Waatea News Update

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Location: Auckland, New Zealand

Tuesday, September 28, 2010

Door open for negotiaitons on coast

Maori Party co-leader Tariana Turia says the Government is prepared to take into account the effects of raupatu when assessing customary rights claims under the Marine and Coast area (Takutai Moana) Bill.

Critics of the replacement to the Foreshore and Seabed Act argue the stringent criteria needed to prove customary title will rule out hapu whose coastal land was confiscated after the wars of the 1860s, or lost under the Public Works or Rating Acts.

But Mrs Turia says there is an alternative to the High Court.

“The fact is that those iwi that had land confiscated and so couldn’t say they held title to land abutting the foreshore and seabed, they can go into direct negotiation with the Crown to be able to show that in fact it was because of the Crown that they could not continue that relationship,” she says.

Mrs Turia says the bill is not perfect, but she is pleased with it.


Hastings mayoral candidate Des Ratima says he's encouraged by preliminary data showing Maori might be voting in the local body elections.

Mr Ratima, who is also standing for council, says it will be a big challenge to unseat long time mayor Lawrence Yule.

He says the fact turnout is tracking higher than the past two elections indicates more Maori participation.

“And they're voting because they’ve actually got somebody, one of theirs, putting their hand up and they want to swing in behind with support. There has been a lot of indications Maori are more active in the voting this time round,” Mr Ratima says.

He's campaigning for more community input into council decisions.


A new study has revealed a clear link between transport and the health and well-being of Maori whanau.

Kimiora Raerino from Auckland University's School of Population Health interviewed Maori stakeholders including kaumatua, students, Maori healthcare providers and Maori representatives from organisations like the Auckland Regional Council, the Manukau City Council and Te Puni Kokiri.

She says inadequate public transport systems mean people miss medical appointments or are forced to rely on whanau to get around the city.

She says Maori need representation at in transport planning.

“As Maori we want affordable, reliable and safer transport systems and for the most part people we spoke too said they would use transport more if they met those factors. Kohanga reo can put in submissions. Kura kaupapa can put in submissions to make transport meet our needs better as Maori Tamaki Makaurau,” says Ms Raerino from Ngati Awa and Te Arawa.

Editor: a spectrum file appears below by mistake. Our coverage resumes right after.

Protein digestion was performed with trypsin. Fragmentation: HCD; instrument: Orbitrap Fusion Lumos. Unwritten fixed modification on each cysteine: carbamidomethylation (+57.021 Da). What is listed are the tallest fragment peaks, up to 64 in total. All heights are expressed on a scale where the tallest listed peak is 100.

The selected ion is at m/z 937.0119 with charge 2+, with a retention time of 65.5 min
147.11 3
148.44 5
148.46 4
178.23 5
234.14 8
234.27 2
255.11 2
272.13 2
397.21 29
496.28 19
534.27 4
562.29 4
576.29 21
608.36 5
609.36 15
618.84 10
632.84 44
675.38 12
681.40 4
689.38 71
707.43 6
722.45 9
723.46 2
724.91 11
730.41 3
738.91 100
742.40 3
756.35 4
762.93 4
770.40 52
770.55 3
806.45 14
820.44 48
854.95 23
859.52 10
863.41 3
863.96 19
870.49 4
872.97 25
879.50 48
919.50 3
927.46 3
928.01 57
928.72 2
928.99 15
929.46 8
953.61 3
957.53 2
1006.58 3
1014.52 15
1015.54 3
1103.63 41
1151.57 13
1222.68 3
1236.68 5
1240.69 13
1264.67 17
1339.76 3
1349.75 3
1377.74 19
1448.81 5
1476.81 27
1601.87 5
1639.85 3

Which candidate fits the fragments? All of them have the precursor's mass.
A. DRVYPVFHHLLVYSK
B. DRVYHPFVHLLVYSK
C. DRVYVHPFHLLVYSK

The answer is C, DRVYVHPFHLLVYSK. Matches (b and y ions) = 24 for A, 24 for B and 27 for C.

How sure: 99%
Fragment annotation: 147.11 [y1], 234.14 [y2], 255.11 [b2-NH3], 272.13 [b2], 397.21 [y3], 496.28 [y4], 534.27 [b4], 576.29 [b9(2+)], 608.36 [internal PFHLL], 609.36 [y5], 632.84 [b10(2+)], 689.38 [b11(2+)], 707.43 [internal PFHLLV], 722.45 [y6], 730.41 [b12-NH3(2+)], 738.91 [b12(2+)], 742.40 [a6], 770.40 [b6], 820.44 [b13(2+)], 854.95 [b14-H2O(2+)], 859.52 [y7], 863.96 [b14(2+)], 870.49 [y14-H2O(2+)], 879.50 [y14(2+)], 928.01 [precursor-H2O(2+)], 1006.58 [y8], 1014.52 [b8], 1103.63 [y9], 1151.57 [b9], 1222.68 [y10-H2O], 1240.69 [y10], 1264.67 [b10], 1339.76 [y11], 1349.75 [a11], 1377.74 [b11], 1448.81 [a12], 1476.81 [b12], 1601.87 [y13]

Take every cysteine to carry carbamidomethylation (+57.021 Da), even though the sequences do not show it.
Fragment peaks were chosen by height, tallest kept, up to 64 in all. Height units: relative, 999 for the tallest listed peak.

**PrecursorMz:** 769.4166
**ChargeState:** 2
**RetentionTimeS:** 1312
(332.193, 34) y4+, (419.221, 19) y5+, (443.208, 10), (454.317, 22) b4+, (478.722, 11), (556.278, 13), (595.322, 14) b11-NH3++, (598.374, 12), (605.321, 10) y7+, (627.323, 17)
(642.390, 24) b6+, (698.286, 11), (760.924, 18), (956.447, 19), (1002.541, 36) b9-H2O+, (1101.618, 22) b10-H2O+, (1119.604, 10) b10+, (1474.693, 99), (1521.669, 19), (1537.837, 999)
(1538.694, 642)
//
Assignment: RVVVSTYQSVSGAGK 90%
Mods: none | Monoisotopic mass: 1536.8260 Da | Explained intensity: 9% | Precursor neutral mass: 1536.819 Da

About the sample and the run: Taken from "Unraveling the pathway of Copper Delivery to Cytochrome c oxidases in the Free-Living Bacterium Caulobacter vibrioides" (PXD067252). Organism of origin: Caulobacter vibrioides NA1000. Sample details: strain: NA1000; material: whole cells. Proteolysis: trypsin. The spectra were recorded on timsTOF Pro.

Maori Party co-leader says Tai Tokerau MP Hone Harawira has opportunities to contribute to the Marine and Coast Areas Bill before it was introduced to Parliament.

Mr Harawira broke ranks and voted against the firstt reading of the bill, saying it would give Osama Bin Laden more rights to the foreshore and seabed than Maori.

Mrs Turia says the maverick MP was involved in developing the legislation from day one.

“The only meetings Hone didn’t attend were ministerial meetings. In all other meetings he attended. In fact we had Chris Finlayson at our caucus every week almost giving us updtes, lokign at ways we could reshape the legislation,” she says.

Mrs Turia says having Mr Harawira speaking against the bill isn't part of a strategy to retain support for the party.


The annual hui of Maori doctors has looked at ways the small Maori medical workforce can be used where it will have the greatest impact on Maori health.

David Jansen, the chair of Te Ohu Rata o Aotearoa Maori Medical Practitioners' Association, says junior doctors are being encouraged into areas like paediatrics, general practice and public health.

He says weekend's the hui venue, Parihaka Marae in Taranaki, has special resonance for Maori health professionals.

“The first Maori doctor, Sir Maui Pomare, came from Taranaki, and so did Te Rangi Hiroa, Puoho Elllison, quite a prestigious history in terms of doctors in Taranaki. It was a thrill for us to get our young Maori doctors and medical students to Parihaka,” Dr Jansen says.

It was especially moving that manuhiri were welcomed onto the historic marae by three Maori doctors from the Taranaki - Tony Ruakere, Leo Buchanan and Errol Raumati.


Researchers from Auckland University's school of population health say they've gone out of their way to ensure there is an appropriate weighting of Maori in a new longitudinal study.

Growing Up in New Zealand will follow a group of 7000 children and their families from before they are born until they are adults, with the aim of finding what it takes to raise happy, healthy children.

Maori researcher Polly Atatoa Carr says all women living in the Auckland, Counties-Manukau and Waikato DHB regions, whose babies were due between April 2009 and March 2010 were invited to participate.

“Whanau are really excited to be involved, they’re enjoying the questions, they’re enjoying the opportunity to contribute to policy and contribute to development of effective services. We’ve had a really positive response so far,” Dr Carr says.

Families will be contacted every 18 months until the children are young adults.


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